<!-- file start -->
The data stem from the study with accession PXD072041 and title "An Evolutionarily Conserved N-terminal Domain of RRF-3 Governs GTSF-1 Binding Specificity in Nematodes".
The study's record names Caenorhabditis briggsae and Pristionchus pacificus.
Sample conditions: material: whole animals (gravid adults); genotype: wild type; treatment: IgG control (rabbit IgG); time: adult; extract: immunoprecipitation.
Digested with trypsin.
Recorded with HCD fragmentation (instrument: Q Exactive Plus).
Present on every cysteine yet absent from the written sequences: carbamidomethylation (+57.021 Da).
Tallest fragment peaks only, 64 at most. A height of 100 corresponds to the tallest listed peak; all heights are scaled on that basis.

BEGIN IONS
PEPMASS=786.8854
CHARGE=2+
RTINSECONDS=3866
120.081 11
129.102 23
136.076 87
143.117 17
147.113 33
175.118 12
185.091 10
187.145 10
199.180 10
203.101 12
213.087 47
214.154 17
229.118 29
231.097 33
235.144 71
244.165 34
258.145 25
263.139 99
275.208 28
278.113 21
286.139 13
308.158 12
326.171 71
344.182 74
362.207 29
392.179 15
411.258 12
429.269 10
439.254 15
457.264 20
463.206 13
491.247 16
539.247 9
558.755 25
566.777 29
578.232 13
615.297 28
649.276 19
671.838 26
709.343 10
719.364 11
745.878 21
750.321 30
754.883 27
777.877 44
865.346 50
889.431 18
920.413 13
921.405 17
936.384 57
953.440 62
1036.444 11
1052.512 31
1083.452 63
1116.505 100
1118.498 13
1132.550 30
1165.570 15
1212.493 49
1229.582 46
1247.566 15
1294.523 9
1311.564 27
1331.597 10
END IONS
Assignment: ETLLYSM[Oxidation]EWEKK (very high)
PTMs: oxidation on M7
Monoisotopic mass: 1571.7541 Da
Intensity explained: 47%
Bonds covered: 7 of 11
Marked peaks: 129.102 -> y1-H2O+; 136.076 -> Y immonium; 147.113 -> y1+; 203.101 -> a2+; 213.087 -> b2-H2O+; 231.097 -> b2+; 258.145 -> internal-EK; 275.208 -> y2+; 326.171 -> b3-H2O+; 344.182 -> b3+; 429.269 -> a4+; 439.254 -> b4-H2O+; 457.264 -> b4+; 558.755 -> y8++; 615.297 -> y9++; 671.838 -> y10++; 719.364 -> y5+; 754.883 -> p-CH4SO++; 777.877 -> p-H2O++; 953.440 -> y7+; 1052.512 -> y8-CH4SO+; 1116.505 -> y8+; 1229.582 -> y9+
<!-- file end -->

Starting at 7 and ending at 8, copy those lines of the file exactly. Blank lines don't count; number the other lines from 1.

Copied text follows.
Tallest fragment peaks only, 64 at most. A height of 100 corresponds to the tallest listed peak; all heights are scaled on that basis.

BEGIN IONS